This price can be explained by the “ABC” factor-Aging Billionaire Collector. Such buyers can’t wait another 20 years, so they pay whatever it costs
Preston Tucker’s promise of “the first completely new car in 50 years” struck a chord in the hearts of the public in 1948 and again with the release of Francis Ford Coppola’s 1988 movie.
Although his company produced just 51 cars, Tucker’s legacy is much larger. Tucker was close to the innovative Harry Miller, so while the Big Three were face-lifting prewar models in 1946, Preston Tucker produced an entirely new car.
Tucker acquired the enormous Dodge aircraft engine plant in Chicago, built two full-size clay mockups and selected the best features from each one. A metal prototype, affectionately dubbed the Tin Goose, was unveiled on June 19, 1947.
Tucker’s own 589-ci flat-6 engine proved noisy, underpowered, and required multiple batteries to start, so his engineers adapted the 335-ci Franklin helicopter engine. Their water-cooled version produced 166 hp and delivered 372 ft-lb of torque, while weighing a mere 322 pounds.
Tucker had the lightest engine on the market, producing one horsepower for every two pounds of weight, yet despite value engineering, the aircraft-quality unit was expensive. The average price of the 91 engines delivered through August 1948 was $1,481, while the projected base retail price for the whole car was only $2,450.
By spring, Tucker 48s began rolling off the assembly line. An automatic transmission was not ready, so transmissions were taken from used Cords and rebuilt. Gears were preselected with a miniature gated lever mounted on the steering column and then engaged by depressing the clutch pedal. The planned disc brakes became Bendix drums, but nonetheless, reviews from automobile magazines praised the car.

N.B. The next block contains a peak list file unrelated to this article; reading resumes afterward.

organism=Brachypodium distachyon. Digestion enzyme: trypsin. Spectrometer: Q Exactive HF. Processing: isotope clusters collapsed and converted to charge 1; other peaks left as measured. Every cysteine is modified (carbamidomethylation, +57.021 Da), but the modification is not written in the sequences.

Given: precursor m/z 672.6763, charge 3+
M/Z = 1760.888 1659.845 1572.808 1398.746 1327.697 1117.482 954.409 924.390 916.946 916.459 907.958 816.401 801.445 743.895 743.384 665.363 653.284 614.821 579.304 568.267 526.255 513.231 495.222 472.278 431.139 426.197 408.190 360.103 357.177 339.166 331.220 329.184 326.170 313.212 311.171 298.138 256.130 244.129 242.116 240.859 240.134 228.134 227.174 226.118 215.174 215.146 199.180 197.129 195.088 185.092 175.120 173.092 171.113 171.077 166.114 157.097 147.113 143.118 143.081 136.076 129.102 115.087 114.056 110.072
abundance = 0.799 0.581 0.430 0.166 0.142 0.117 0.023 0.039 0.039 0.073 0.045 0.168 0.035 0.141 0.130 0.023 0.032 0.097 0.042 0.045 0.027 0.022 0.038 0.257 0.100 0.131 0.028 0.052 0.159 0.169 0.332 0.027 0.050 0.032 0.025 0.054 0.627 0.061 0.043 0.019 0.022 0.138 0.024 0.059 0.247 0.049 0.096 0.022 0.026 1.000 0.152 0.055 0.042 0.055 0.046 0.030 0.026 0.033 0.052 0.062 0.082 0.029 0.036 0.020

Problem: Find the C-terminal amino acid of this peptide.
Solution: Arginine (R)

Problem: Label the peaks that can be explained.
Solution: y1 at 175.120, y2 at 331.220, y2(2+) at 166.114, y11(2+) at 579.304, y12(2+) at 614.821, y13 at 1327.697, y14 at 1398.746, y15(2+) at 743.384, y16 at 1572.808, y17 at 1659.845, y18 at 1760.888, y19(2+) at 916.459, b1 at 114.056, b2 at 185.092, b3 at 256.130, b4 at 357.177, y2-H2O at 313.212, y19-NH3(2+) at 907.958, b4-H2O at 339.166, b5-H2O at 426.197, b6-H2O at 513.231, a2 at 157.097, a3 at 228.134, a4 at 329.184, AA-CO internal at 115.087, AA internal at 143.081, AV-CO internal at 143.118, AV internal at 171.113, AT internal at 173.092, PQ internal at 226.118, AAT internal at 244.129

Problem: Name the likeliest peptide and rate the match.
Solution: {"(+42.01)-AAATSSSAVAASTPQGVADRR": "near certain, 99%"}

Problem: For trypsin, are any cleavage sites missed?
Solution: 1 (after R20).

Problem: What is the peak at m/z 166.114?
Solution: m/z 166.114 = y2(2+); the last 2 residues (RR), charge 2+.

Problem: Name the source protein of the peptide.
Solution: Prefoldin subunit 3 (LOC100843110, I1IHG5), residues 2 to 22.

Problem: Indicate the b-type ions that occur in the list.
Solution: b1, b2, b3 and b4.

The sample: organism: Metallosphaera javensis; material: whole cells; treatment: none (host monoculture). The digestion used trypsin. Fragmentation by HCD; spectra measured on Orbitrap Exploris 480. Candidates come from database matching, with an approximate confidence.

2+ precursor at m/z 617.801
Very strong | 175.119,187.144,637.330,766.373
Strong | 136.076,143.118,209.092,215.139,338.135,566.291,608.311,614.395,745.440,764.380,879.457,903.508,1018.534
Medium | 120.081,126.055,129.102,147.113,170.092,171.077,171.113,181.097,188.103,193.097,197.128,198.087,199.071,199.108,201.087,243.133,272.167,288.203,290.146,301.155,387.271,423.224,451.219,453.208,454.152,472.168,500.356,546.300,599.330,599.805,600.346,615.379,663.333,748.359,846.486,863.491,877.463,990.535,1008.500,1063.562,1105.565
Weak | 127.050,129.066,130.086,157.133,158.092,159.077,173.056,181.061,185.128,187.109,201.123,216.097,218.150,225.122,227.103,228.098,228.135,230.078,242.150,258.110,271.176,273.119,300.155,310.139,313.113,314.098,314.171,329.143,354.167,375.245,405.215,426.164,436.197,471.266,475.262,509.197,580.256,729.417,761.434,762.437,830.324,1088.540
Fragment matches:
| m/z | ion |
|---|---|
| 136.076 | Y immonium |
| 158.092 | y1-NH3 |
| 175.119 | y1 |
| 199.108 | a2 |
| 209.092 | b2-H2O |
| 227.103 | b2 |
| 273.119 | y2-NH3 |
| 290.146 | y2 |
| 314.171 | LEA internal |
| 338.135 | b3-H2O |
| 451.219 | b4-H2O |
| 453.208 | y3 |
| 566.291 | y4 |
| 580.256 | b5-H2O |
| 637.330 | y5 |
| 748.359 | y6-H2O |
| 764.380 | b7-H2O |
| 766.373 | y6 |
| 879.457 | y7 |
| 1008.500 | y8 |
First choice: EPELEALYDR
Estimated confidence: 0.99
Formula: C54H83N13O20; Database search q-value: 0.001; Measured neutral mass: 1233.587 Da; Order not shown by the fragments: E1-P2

Then the Securities and Exchange Commission accused Tucker of mail fraud, and the company’s stock fell overnight. Preston Tucker operated with a skeleton crew until March 1949, when the corporation’s assets were seized. Although he was ultimately acquitted, the damage was irreversible.
According to historical records, s/n 1038 was completed on October 25, 1948, finished in Moss Green. The car was in inventory without a transmission when the company entered receivership. At some point, a correctly modified Cord transmission was installed.
By 1971, s/n 1038 was in the hands of Bill Goodwin of Indiana, who had the car restored by Tucker expert Bill Hamlin in Canada. In January 1974, William E. Beard, of Albany, Georgia, purchased it at auction. In February 1989, the car was sold to an owner, who began a second restoration in early 1997. He exhibited it at a Southern California concours in 2005 and the 3,017-mile car collected a Best of Show award.
The engine was dynamometer-tested at 154.9 hp. At the same time, the Cord electric preselector transmission was restored, including its vacuum/electric shift mechanism. The car was sold by RM at its Monterey auction in 2006 for a then-record price of $577,500. It was featured at the Tucker Club of America Convention in June 2008, and there is a YouTube video of the car being driven.
Number 1038 included both the factory AM radio and a set of new-old-stock luggage. Cosmetically, the car is nearly new, with excellent paintwork and panel fit and superior brightwork. The underbody is clean and detailed. The correct tan interior is near new.
One of only 51 built and the realization of one man’s dream to revolutionize the automotive industry, there is perhaps no better example of the marque.